Narrator: This is Science Today. Promoting the knowledge
of science through food — and food through science — is the goal of the Science
and Food program at UCLA. Graduate student Liz Roth-Johnson, a molecular
biologist and blogger for the program, says students can learn how cooking
alters the interactions of molecules and home chefs can take away some tips,
Roth-Johnson: If you've ever tried to make a vinaigrette, you've probably noticed that if you mix oil and vinegar together, inevitably they always separate from each other and that's because at the molecular level, oil molecules hate to be around water. They're what we call hydrophobic. So, you could add mustard or garlic to a vinaigrette and those ingredients have natural, special lipid molecules called lecithins, or phospholipids, and those molecules are like special fat molecules called amphiphiles — they love both fat and water molecules. And so those molecules can help bring together the fat in the oil and water molecules to help everything stay blended in the emulsion in your vinaigrette so things don't separate.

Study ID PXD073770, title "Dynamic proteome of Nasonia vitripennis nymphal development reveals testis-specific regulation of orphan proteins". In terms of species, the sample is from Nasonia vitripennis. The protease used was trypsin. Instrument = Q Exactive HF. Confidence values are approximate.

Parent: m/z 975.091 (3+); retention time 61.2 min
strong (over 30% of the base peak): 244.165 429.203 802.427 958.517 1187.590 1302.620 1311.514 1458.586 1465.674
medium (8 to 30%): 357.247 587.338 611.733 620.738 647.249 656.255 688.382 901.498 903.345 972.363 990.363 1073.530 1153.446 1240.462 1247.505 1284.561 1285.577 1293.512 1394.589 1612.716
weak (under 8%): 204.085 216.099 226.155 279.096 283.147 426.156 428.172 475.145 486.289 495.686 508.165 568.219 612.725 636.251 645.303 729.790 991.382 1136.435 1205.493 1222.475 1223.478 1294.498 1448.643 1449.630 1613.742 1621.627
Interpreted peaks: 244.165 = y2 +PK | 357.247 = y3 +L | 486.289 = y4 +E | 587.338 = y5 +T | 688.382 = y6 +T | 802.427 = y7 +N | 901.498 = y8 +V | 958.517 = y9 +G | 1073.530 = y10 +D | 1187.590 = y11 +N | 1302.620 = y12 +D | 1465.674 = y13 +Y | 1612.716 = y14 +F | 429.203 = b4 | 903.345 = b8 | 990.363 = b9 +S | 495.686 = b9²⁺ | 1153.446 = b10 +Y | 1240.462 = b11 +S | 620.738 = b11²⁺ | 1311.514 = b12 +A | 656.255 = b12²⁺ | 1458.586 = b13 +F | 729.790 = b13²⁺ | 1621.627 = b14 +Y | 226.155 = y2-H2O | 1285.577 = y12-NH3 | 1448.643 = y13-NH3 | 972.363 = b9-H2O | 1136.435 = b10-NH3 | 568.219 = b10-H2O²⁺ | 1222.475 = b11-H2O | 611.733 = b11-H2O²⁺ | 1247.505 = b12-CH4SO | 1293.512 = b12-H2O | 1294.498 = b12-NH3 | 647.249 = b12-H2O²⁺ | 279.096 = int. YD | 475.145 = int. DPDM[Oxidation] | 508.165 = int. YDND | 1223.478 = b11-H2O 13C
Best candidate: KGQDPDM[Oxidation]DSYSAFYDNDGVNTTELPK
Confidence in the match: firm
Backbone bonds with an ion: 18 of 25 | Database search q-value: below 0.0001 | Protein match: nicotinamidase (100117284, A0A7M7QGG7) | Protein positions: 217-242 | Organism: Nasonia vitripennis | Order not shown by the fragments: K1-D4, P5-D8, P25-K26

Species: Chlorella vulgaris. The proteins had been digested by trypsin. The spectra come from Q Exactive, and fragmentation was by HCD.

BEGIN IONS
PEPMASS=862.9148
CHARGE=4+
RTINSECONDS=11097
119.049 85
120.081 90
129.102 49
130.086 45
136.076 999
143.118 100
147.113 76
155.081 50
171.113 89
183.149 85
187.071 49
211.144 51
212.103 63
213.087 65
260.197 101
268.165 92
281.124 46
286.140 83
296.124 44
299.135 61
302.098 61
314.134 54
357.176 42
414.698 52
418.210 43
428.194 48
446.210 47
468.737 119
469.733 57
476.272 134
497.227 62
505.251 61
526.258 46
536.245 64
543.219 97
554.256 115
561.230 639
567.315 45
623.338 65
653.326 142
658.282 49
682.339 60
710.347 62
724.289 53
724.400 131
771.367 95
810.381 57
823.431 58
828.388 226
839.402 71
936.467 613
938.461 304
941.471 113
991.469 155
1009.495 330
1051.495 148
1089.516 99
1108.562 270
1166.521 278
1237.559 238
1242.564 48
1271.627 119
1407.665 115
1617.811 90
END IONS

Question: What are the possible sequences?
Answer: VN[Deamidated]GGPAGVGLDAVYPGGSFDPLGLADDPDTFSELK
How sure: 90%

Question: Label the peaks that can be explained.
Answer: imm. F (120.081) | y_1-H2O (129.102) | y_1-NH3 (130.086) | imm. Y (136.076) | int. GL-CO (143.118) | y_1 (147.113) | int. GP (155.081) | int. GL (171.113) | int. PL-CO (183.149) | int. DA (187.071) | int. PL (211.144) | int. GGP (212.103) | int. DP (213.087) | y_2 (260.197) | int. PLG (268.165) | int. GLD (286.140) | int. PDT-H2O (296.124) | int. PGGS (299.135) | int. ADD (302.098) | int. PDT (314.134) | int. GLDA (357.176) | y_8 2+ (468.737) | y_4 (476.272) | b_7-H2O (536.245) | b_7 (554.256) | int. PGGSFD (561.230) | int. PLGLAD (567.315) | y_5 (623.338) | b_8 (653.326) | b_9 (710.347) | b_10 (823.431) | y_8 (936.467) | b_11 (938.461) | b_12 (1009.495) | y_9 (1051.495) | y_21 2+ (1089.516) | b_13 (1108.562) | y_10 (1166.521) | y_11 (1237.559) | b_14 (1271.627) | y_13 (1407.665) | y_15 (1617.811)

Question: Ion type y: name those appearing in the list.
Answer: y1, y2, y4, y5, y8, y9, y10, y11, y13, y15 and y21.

Narrator: For Science Today, I'm Larissa Branin.